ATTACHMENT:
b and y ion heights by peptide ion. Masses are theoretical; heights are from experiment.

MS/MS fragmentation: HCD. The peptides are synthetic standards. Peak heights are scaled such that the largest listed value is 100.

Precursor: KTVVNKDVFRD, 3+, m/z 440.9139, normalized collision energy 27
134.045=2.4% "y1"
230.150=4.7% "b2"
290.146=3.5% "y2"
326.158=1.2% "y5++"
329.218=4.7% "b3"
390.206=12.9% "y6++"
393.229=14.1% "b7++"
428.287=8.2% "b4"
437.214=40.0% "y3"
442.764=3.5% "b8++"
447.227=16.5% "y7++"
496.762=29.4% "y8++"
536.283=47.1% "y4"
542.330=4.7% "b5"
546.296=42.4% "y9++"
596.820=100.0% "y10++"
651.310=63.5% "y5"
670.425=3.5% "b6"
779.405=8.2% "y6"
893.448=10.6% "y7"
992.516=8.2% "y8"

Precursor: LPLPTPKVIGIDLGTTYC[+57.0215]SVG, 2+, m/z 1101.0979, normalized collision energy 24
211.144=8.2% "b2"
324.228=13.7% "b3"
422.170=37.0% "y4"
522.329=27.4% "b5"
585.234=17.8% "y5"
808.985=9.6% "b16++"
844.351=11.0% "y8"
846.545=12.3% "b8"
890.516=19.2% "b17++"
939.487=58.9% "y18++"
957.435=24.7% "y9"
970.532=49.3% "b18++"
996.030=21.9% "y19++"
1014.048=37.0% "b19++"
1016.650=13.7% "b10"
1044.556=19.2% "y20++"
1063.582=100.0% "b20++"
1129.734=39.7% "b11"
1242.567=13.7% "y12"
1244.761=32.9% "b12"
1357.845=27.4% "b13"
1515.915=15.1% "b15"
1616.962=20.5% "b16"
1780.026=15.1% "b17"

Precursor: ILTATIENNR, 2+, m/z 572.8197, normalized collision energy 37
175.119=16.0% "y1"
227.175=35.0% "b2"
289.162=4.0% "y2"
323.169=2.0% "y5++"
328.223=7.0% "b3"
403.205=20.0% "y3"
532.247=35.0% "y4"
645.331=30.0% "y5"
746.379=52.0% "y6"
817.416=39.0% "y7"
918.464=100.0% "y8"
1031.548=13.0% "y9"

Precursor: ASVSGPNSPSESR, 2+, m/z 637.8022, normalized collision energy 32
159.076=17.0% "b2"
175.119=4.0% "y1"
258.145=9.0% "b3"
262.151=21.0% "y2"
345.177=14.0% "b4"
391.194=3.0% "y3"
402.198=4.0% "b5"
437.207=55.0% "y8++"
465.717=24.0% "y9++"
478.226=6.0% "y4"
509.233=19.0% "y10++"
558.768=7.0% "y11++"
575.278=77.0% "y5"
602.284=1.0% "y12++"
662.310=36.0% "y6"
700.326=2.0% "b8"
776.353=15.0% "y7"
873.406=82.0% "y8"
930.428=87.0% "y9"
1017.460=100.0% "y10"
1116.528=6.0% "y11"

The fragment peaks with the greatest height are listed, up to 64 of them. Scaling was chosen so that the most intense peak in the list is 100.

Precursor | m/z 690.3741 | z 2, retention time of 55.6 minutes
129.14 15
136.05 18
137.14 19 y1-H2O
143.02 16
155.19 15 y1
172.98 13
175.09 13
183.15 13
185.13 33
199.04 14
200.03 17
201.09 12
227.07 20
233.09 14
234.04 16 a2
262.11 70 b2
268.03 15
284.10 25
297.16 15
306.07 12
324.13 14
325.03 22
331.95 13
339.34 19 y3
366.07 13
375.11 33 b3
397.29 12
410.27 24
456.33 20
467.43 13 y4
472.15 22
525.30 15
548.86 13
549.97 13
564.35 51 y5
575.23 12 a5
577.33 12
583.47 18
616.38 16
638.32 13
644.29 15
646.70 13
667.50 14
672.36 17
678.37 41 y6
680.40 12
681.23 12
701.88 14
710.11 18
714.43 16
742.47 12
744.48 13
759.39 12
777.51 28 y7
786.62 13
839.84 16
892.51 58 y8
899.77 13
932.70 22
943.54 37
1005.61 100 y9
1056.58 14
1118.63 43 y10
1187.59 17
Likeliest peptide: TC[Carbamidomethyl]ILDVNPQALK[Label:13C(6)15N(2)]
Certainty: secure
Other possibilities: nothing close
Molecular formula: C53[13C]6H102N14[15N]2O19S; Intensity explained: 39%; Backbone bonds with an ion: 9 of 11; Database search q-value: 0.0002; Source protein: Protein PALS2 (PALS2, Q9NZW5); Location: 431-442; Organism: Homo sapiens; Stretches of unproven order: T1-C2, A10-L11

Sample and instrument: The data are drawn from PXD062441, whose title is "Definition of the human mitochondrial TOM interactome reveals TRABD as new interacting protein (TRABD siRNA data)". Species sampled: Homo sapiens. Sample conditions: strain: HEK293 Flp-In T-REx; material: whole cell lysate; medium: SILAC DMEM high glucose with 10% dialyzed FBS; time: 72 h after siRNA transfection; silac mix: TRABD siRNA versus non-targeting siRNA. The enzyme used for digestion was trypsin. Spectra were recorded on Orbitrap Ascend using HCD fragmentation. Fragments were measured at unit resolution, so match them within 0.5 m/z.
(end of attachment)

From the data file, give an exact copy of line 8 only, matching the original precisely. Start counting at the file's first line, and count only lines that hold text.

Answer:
329.218=4.7% "b3"